ThinkProgress has been able to confirm only two advertisers that are still sticking with Rush Limbaugh. One is Lear Capital, one of those peddlers of gold coins common on talk radio. The other is an identity theft protection company called Lifelock. Turns out Lifelock has a rap sheet with the FTC, having paid $12 million in 2010 to settle false claims charges. As Wired reported at the time:
The CEO of Lifelock, Todd Davis, became famous for advertising his Social Security number on television ads and billboards promising his $10 monthly service would protect consumers from identity theft.
The company also offered a $1 million guarantee to compensate customers for losses incurred if they became a victim of identity theft after signing up for the service.
But the Federal Trade Commission said Tuesday that the claims were bogus (.pdf) and accused Lifelock, based in Arizona, of operating a scam and con operation. The commission announced, along with 35 state attorneys general, that it had levied a fine of $12 million against the company for deceptive business practices and for failing to secure sensitive customer data. Of that amount, $11 million will go to refund customers who subscribed to the service. Consumers will receive a letter from the FTC and their attorney general explaining how to take part in the settlement.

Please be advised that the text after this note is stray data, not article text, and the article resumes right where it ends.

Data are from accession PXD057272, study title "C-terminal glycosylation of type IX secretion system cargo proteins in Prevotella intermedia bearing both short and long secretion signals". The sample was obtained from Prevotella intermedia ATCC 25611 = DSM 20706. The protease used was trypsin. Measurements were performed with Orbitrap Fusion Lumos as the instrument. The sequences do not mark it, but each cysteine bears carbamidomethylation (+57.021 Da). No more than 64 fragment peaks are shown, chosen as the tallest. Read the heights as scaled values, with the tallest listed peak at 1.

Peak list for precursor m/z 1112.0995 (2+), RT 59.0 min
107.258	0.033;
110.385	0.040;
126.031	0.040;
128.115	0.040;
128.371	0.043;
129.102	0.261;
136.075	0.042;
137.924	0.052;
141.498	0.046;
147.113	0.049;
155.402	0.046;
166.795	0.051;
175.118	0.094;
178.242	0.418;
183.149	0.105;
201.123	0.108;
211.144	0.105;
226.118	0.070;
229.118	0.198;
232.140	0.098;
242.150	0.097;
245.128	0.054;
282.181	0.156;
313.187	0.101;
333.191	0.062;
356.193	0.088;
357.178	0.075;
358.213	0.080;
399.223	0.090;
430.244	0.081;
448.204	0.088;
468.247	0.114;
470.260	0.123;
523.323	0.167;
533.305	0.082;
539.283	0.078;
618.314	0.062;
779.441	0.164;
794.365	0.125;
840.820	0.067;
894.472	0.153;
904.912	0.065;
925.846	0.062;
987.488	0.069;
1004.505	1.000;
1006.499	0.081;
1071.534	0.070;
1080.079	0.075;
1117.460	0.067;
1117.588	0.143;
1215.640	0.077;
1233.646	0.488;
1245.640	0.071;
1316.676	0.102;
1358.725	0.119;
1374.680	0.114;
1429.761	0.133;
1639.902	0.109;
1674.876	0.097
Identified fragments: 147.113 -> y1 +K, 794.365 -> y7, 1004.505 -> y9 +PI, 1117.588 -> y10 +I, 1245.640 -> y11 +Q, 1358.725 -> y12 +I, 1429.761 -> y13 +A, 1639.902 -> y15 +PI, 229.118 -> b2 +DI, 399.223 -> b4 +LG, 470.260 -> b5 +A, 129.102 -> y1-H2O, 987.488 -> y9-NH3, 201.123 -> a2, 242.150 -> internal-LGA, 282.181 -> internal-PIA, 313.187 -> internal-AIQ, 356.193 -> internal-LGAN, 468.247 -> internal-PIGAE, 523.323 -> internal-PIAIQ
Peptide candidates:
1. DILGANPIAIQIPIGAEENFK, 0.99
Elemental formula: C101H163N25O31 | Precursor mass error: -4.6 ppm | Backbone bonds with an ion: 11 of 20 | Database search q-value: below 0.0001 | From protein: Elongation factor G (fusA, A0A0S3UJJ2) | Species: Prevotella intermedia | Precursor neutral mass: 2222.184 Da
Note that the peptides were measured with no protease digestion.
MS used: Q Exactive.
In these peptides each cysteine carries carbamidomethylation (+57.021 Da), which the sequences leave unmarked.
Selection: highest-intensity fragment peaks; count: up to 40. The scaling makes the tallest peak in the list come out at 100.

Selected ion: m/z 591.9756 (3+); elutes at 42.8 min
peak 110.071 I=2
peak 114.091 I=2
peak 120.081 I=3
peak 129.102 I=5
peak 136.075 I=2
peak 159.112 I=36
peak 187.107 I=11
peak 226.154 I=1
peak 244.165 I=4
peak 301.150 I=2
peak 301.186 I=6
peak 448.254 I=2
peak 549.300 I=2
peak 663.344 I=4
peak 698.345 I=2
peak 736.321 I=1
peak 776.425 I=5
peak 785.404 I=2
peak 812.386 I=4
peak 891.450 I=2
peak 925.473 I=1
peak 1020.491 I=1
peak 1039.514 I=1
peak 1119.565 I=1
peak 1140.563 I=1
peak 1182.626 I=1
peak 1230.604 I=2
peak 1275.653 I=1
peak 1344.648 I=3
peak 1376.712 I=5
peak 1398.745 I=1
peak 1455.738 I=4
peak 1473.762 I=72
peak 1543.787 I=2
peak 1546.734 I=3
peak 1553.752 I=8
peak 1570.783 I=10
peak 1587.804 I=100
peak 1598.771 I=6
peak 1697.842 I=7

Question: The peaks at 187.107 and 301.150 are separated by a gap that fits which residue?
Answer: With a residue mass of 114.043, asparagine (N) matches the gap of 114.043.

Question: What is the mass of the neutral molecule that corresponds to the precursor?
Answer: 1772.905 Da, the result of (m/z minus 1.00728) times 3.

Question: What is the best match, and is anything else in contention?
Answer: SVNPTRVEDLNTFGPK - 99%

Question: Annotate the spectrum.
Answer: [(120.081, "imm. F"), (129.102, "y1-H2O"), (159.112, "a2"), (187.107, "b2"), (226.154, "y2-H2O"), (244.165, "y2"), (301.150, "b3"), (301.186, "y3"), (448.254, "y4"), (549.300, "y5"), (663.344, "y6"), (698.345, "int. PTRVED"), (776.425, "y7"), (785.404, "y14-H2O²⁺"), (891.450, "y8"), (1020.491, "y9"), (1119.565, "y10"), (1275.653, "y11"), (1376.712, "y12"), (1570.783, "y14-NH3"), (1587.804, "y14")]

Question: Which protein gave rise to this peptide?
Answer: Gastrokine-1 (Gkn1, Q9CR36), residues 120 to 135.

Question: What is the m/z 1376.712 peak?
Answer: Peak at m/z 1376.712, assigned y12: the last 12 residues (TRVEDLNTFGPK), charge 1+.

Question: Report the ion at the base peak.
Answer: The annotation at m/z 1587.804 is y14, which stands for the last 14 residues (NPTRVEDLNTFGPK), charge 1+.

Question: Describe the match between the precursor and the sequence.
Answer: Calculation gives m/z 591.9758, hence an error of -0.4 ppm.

The FTC said that Lifelock, which advertises itself as “#1 In Identity Theft Protection,” engaged in false advertising by promising customers that if they signed up with its service their personal information would become useless to thieves.
“In truth, the protection they provided left such a large hole that you could drive that truck through it,” said FTC Chairman Jon Leibowitz, referring to a Lifelock TV ad showing a truck painted with the CEO’s Social Security number driving around city streets.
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